## Ion thruster insertionWe've seen in the last tutorial that a geosynchronous insertion is relatively propellant-demanding. The reason for this is of course the relatively low specific impulse a liquid rocket engine delivers - if an ion thruster would be used, the specific impulse could be a lot higher, leading to a much reduced propellant consumption.The down-side of this is of course that the thrust such engines can realistically deliver is a lot lower than for liquid rocket engines. It is in fact so low that one can not assume the validity of the impulse approximation at all - the burn time to deliver the needed delta v is larger than the orbital period. It follows that one can not simply keep thrusters ignited to achieve e.g. circularization, because if the engine burns for a whole orbit, both apoapsis and periapsis are increased and circularization never happens. Instead, the engine needs to be periodically ignited once the spacecraft is close to the point where the burn would have to be done in the impulse approximation (the details of 'close' depend on the accuracy that needs to be reached). Thus, over the course of many periods, the orbit is gradually deformed in the desired way. Let's study a model for such an insertion.
## Spacecraft and burn targetingWe want to re-do the geosynchronous insertion of the last tutorial using an ion thruster. Since this is going to take a long time, we need to set the plot resolutions to larger timeskip values - and at the same time we might increase the timestep of the simulation and trade some accuracy against a faster result.
The satellite itself also has the same mass, but instead a 3 N ion thruster and much less propellant
We could program a long series of PEG-7 burns to define when the thruster is supposed to ignite, but this would be awkward - instead, we can define a condition when this is supposed to happen. This is done by specifying a target vector and a tolerance - whenever the normalized velocity vector (aka the prograde unit vector) dotted into the target vector gives a number larger than the tolerance, the thruster comes on. If we make the target vector agree with the prograde unit vector at the apoapsis, we'll always ignite the thruster around the apoapsis to circularize. There is of course a catch when we change orbital plane - then also the prograde unit vector at the apsis changes. However, the code automatically forces the target vector to lie in the current orbital plane, so as the plane is changed, the condition also changes (since this is done anyway, we don't even need to take care that the input vector is normalized or in the plane). The following section describes such a burn condition - with a tolerance of 0.8, the angle may be off by about 35 degrees, so the condition is fairly permissive and the thruster will fire over a long arc.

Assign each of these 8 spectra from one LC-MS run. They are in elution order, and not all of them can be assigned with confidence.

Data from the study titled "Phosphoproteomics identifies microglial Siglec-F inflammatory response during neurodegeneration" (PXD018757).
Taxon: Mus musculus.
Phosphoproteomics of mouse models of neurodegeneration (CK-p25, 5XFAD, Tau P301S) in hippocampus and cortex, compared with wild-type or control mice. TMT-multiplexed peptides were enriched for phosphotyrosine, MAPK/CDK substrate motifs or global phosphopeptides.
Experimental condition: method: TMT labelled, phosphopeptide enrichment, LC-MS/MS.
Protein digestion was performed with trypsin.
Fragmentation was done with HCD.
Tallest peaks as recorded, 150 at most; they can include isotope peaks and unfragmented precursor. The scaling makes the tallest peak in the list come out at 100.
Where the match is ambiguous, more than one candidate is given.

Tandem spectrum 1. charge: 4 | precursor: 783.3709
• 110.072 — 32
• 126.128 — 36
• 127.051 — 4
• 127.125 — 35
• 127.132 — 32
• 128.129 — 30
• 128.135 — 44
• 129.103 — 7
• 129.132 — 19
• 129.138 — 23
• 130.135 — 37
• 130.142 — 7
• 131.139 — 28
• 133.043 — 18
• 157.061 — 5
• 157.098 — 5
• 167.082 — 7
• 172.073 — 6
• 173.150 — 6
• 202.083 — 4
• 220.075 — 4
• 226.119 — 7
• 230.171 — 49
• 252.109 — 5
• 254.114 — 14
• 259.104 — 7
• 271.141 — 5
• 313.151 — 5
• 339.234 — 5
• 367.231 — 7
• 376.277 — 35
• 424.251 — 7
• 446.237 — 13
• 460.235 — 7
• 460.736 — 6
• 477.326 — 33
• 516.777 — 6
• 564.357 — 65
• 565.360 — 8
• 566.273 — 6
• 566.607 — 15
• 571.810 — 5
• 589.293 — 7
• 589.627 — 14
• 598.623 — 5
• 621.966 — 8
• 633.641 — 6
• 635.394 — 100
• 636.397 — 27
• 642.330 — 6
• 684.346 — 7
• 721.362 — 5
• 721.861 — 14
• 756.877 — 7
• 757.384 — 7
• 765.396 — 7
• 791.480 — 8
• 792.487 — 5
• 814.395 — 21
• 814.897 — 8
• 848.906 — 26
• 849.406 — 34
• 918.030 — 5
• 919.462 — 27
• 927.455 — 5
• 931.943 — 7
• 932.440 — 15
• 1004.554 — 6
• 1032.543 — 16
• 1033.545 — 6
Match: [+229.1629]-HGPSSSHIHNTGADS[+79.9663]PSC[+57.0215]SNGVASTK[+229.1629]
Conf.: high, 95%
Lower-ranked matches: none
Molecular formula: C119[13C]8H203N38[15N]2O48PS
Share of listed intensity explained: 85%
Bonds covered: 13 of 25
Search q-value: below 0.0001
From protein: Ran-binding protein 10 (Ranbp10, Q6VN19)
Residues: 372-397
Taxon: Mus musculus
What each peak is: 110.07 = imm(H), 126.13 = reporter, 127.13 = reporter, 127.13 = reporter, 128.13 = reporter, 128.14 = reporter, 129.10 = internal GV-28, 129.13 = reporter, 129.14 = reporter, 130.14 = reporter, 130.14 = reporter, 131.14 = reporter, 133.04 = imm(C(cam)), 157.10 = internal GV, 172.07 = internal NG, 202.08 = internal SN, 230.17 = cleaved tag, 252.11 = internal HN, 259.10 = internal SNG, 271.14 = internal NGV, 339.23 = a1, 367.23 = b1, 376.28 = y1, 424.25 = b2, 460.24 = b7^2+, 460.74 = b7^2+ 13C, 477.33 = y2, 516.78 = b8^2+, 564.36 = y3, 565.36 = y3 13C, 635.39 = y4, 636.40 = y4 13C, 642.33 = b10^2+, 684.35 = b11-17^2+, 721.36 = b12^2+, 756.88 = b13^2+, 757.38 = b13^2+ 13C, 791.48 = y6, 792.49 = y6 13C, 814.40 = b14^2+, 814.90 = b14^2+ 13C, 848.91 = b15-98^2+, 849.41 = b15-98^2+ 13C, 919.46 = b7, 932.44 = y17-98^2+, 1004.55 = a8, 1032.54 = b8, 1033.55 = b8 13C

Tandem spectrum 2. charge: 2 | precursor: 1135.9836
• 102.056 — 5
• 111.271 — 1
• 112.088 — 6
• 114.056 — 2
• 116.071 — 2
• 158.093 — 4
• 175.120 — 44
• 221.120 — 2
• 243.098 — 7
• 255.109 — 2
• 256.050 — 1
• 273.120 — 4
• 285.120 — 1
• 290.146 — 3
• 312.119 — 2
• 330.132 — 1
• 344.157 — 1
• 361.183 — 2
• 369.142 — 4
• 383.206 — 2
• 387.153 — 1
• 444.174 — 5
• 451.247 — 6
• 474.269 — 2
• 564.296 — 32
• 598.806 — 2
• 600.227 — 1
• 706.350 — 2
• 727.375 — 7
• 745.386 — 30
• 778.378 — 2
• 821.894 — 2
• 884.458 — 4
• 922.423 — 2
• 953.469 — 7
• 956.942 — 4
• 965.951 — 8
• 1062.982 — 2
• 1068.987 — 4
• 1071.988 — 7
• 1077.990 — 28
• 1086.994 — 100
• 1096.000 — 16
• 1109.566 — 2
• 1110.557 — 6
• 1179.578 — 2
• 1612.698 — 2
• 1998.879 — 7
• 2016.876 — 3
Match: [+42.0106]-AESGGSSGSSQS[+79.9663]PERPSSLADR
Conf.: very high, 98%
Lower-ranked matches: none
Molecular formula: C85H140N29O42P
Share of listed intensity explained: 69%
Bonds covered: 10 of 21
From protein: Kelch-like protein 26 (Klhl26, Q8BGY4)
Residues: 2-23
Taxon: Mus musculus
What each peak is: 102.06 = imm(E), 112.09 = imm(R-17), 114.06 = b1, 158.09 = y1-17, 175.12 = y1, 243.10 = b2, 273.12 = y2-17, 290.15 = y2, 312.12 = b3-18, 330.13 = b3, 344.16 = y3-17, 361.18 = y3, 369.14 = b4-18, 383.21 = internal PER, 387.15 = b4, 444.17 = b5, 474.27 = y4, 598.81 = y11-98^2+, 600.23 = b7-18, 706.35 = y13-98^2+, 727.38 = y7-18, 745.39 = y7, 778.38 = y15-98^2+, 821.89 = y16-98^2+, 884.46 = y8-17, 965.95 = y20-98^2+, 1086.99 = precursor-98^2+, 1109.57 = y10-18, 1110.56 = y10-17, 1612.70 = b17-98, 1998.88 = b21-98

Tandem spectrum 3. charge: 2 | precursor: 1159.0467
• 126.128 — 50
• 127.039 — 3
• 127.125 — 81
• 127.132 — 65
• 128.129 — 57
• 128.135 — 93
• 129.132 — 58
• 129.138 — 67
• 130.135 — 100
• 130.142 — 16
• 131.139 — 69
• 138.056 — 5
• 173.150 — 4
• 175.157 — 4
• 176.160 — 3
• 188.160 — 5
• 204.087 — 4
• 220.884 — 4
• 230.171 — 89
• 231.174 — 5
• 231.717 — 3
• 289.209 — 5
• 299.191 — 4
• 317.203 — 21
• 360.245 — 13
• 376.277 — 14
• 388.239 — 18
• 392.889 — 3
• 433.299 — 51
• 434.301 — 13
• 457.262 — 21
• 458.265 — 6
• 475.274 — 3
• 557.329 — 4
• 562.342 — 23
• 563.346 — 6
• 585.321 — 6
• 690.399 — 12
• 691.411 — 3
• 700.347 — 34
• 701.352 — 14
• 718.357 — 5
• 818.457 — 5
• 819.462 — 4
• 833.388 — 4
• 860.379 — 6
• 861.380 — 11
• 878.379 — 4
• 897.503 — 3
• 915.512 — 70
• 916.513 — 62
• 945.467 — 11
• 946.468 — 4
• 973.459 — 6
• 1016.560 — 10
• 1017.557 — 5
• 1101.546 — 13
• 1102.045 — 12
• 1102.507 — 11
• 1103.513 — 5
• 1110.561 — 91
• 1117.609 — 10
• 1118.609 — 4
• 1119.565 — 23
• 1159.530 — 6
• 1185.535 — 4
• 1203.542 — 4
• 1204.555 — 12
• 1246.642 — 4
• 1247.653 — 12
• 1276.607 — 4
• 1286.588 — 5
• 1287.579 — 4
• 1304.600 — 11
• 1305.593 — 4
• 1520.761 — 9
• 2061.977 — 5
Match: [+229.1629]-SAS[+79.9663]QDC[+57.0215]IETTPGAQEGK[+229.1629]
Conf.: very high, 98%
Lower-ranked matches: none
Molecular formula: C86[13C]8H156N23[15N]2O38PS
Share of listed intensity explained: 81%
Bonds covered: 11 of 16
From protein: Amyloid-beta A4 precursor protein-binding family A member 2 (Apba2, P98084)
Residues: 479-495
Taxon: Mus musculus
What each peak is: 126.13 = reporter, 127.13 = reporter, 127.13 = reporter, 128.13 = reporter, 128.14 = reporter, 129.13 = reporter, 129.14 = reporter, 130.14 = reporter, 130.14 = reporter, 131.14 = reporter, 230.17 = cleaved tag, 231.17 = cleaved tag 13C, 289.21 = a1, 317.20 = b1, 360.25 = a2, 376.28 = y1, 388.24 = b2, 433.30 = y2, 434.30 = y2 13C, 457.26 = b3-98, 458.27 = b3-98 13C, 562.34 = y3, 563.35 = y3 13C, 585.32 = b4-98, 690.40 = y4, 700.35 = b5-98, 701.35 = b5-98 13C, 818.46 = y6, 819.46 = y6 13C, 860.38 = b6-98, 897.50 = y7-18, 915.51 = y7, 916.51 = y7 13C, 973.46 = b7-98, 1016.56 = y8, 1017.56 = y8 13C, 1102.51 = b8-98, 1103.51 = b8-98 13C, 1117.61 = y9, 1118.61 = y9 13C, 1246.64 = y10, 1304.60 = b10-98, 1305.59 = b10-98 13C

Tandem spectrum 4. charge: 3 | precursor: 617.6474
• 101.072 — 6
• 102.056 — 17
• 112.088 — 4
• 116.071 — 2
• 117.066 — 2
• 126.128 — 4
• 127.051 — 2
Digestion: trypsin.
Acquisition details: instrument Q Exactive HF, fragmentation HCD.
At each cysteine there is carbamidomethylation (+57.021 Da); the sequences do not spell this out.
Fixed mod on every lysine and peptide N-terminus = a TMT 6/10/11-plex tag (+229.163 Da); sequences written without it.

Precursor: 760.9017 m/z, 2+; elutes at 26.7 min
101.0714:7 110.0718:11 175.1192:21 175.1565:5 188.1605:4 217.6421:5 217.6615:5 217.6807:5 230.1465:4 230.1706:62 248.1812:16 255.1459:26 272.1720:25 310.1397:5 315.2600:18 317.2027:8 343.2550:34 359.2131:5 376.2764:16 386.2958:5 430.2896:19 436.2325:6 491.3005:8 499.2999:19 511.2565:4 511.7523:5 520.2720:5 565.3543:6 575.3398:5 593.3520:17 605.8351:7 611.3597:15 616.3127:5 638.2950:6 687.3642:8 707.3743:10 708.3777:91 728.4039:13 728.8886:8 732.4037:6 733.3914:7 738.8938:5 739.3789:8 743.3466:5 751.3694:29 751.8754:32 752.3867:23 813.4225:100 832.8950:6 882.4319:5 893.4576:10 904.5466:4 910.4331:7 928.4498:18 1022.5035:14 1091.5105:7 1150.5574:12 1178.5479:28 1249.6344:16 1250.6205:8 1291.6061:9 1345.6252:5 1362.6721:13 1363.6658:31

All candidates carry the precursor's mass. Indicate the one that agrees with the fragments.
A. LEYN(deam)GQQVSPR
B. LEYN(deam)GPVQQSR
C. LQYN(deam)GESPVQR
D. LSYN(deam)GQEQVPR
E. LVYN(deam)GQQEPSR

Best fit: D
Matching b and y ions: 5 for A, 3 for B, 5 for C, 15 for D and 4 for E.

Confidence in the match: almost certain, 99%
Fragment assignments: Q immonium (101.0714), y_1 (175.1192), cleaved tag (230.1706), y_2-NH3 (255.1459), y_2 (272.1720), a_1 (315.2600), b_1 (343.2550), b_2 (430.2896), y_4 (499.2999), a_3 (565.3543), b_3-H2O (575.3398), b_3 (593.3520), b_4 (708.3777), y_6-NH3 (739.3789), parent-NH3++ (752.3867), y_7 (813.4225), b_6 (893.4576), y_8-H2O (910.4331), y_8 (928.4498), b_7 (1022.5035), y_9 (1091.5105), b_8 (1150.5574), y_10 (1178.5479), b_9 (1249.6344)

If you run the resulting burn and plot e.g. inclination vs. time, you'll see that the burn fails to null inclination, and even adding further normal delta v won't help. Also, if you plot the trajectory, you'll see that not only the periapsis is raised, but also the apoapsis grows a bit. Both are the result of the permissive tolerance - we might tighten it, then we get more accurate results, but it will take longer to achieve the desired final orbit.
## Refining the orbitOn the other hand, we might simply correct the error by adding burns with tighter limits.
These burns need to be done at 90 degrees with each previous one, because that's where the inclination error accumulates. Using these two correction, inclination can be very efficiently nulled. The 3d trajectory, when plotted, results in an intricate manifold where the initial elliptic and finite inclination orbit is gradually circularized and moved into the equatorial plane.
The transfer made this way is much longer, but also much more propellant-efficient. You can play with the value of the tolerance to see how this prolongs the insertion time while taming the growth of the apogee. Also, plotting the value of the inclination over time is interesting to see what part of the orbit the thruster is on.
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